- BIOETHICS FORUM ESSAY
Is Medical Aid in Dying a Human Right?
The Kings County Medical Society in New York recently hosted a brunch with New York State legislators. One of the guests was Richard Gottfried, chair of the New York State Assembly Health Committee, who is cosponsoring A2694, a bill legalizing medical aid in dying (MAID). As a medical oncologist with 30 years’ experience treating seriously ill patients, I have concerns about it, and I expressed them to Gottfried.
Once legalized, assisted death would become an accepted treatment option. A physician who cares for dying patients would then be obligated to discuss it with all such patients. Even if it were not directly raised, all patients with terminal illness speaking with their physicians about options would know that assisted dying is on the table. This might create subtle pressure on those already burdened with serious illness.
Advocates point out that in the states where MAID is legal, relatively few people have availed themselves of it. The majority of those who have are well educated men with cancer. What, then, is the harm? I am concerned that legalizing this practice would affect all dying patients and their relationship with their physicians, not only the small number who currently opt for it.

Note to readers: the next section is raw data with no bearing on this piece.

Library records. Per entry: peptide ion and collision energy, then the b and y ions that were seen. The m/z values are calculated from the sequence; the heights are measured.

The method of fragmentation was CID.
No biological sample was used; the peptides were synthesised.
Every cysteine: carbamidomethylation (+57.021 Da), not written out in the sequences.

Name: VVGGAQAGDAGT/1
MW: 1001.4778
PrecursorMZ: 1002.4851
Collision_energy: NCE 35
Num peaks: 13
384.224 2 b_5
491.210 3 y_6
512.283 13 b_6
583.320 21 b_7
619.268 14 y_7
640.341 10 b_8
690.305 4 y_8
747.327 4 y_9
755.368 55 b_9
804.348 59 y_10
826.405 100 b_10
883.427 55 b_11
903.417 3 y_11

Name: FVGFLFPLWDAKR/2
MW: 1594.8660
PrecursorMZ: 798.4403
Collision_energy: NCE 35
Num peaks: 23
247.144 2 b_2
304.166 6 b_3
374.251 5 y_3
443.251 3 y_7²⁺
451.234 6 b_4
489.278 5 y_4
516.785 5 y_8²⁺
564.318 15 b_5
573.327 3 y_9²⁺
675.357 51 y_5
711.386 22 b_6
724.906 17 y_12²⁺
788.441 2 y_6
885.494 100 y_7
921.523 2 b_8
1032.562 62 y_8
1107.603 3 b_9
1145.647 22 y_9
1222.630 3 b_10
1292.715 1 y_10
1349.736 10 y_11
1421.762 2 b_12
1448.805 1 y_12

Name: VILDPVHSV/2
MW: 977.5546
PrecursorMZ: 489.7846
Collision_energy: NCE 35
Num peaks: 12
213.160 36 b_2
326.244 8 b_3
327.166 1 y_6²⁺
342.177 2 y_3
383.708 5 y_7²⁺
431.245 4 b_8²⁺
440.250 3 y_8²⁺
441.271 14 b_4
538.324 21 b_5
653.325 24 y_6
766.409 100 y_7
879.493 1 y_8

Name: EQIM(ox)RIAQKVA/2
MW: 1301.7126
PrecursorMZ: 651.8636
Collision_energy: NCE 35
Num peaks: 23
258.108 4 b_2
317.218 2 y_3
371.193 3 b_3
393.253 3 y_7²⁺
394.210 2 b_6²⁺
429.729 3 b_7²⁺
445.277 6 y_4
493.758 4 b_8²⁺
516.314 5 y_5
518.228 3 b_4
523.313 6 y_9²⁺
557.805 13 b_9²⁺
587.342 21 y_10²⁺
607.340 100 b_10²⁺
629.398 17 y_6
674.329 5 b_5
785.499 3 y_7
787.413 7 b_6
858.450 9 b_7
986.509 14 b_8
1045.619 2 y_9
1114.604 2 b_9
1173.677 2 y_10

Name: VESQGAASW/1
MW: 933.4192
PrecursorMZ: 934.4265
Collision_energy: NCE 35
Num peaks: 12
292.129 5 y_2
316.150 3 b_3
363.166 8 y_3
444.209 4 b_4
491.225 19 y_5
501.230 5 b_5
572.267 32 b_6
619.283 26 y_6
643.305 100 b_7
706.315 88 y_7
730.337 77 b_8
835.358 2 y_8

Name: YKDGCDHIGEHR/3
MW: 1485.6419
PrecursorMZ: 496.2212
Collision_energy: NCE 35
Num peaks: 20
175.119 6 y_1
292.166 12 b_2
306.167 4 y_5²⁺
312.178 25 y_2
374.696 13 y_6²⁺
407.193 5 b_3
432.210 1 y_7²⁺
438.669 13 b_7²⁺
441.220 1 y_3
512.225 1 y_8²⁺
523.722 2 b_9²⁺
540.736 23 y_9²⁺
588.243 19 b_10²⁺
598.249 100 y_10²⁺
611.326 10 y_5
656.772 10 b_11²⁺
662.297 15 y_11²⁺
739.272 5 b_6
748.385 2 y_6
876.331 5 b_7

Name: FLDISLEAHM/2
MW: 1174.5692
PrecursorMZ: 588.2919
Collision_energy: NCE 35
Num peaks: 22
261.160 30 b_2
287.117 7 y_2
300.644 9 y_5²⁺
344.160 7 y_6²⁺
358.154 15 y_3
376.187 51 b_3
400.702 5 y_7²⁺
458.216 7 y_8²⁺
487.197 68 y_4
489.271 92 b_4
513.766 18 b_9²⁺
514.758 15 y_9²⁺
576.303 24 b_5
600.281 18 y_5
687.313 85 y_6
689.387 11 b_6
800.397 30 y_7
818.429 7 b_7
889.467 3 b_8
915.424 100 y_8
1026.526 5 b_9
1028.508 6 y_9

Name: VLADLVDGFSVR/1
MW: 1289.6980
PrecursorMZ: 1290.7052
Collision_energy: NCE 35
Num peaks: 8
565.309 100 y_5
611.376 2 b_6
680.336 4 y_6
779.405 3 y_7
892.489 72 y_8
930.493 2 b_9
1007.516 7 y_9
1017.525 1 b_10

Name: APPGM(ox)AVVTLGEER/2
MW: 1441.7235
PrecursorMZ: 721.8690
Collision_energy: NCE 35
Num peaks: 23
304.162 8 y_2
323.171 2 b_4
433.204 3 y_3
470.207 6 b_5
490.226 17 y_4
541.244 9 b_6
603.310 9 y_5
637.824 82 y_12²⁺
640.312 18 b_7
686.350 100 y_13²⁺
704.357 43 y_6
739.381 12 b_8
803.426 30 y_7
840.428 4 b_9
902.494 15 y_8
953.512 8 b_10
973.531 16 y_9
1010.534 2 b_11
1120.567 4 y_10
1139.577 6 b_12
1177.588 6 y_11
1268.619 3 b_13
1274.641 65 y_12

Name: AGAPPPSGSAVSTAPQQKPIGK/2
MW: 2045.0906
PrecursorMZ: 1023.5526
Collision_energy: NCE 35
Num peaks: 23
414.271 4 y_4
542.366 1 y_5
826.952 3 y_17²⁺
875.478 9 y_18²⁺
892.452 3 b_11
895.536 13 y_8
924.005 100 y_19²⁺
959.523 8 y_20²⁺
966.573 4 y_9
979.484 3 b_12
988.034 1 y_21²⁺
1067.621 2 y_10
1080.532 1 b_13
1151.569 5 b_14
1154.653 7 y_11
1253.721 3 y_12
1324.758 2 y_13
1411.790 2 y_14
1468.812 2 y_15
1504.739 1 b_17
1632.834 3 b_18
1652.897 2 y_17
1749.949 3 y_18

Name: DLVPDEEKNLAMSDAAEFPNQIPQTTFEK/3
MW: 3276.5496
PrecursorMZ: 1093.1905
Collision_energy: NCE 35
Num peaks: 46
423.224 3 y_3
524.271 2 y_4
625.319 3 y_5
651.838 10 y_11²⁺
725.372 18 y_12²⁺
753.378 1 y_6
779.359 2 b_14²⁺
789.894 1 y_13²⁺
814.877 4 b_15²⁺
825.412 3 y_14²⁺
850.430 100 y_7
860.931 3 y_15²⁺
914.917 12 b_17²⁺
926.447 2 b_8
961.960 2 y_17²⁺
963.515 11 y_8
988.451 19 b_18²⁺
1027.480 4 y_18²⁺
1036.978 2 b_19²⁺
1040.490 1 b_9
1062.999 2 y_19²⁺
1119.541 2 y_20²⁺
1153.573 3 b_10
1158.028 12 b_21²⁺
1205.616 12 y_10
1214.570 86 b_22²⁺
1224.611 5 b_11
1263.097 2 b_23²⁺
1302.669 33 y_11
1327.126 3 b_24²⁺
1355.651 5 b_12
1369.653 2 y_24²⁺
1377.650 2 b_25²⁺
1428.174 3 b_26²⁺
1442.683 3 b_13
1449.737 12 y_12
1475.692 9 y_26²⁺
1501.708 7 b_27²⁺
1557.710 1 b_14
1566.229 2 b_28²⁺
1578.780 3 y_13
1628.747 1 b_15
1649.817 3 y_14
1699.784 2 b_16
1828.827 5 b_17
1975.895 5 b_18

I also take seriously the warning that some have raised that there might be a connection between relaxed attitudes toward hastening death for the terminally ill and our nationwide epidemic of suicide and death from despair. This connection is impossible to prove, or disprove. A Wall Street Journal article notes that “recent studies have shown that people who have lost love ones to suicide have an increased risk of dying by suicide themselves.” The article quotes clinical psychologist Vanessa L. McGann: “There’s some sort of modeling, now you’ve seen this is how somebody else has coped with their pain.” Perhaps by renaming “assisted suicide” as “medical aid in dying,” controlling, and medicalizing it, we might avoid that problem. But perhaps not. Given the small number of people who choose MAID, why take the risk?
While several state societies have adopted positions of neutrality on the issue, and a few national medical organizations have expressed support for medically assisted dying, the major national organizations of physicians–the American College of Physicians and the American Medical Association–are opposed as is the New York State Medical Society. (All favor wider availability of palliative care and hospice services.)
Gottfried offered the following defense: if someone with a terminal illness is on life support, one can legally withdraw it even if the person shortly dies. What’s the difference between that and physician aid-in-dying?
In response, I said that a person with a terminal disease who is removed from life support is being allowed to die from an illness. With legal MAID, a patient would die because of a fatal dose of medicine. Though the patient must ask for the medicine and be able to administer it himself or herself, a physician must prescribe it.